Ladybird books are lovely things. They pull gently at childhood memories if you are old enough to remember reading them. For younger sorts, there is any amount of dubious Ladybird product out there now, exploiting the imagery with none of the quality and intent of the original books.
I actually have a very few Ladybird books on my shelves. Shopping with Mother and one or two others. It would be very easy to get swept in to collecting the lot. They look great lined up together and the illustrations would keep me quiet for days. But plenty of other people are archiving Ladybird books, researching the titles, authors and artists in retentive detail.
One site has some great images of Ladybird books being made and sold, where I found this gem. This contextual material is much more interesting to me than exhaustive histories of versions and series’. A bit of book. A bit of window display. What could be nicer?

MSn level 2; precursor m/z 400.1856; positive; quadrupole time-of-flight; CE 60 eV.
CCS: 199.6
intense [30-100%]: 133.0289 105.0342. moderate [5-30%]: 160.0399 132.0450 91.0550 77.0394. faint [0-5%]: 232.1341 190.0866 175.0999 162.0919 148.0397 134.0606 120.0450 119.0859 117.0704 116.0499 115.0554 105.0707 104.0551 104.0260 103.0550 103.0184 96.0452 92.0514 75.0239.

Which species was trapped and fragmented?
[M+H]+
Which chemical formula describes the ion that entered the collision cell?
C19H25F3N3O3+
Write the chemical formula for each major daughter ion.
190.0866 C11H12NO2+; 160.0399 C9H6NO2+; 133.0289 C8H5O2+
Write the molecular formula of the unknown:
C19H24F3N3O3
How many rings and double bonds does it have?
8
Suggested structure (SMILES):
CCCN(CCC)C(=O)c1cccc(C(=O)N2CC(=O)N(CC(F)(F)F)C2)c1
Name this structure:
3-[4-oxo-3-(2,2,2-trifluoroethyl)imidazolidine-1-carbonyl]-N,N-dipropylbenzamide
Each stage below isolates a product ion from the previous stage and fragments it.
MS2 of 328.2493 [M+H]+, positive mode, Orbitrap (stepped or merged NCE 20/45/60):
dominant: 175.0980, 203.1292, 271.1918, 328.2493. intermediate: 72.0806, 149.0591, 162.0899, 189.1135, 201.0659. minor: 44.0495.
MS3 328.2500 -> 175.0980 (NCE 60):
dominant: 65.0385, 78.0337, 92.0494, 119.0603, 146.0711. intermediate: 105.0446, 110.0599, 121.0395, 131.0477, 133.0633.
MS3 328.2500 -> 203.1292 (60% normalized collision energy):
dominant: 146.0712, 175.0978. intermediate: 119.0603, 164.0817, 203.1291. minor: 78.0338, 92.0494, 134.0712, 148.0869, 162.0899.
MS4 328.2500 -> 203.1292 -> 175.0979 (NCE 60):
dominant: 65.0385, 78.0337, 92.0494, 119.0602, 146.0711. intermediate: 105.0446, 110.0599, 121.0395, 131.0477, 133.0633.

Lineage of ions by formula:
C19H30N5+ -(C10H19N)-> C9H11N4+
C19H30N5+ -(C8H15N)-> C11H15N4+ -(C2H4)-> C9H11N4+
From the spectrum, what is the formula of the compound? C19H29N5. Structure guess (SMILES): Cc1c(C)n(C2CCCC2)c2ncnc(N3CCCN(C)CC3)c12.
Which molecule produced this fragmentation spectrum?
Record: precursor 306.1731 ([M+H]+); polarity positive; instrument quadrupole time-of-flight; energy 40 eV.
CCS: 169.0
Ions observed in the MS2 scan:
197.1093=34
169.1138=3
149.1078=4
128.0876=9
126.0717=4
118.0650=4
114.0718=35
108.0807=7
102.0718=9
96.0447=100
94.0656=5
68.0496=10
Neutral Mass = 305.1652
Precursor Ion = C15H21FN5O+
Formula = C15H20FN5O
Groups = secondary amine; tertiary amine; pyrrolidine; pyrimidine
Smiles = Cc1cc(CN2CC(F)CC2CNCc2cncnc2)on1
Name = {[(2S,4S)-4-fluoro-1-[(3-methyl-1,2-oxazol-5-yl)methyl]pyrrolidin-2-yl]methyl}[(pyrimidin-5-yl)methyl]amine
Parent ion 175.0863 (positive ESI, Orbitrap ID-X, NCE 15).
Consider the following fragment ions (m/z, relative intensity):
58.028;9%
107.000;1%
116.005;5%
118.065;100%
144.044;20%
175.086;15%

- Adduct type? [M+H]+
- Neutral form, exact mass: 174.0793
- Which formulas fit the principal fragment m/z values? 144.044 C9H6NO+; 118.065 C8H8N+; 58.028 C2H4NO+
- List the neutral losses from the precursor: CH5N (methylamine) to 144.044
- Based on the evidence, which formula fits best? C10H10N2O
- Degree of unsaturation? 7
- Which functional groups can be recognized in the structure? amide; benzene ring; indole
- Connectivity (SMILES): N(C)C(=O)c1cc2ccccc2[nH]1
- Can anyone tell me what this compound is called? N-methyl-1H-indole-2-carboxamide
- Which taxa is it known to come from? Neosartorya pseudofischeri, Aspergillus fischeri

This window is crammed with Ladybird books and carries the words: The Craven Herald Ltd. The Herald, it seems, is a paper that has been the ‘Voice of the Dales since 1853’. I wonder if this window was in Craven and what the occasion was for the photo? It dates from the 1950s.
Had I been there at the time a bit of nose pressing against the window would surely have been happening.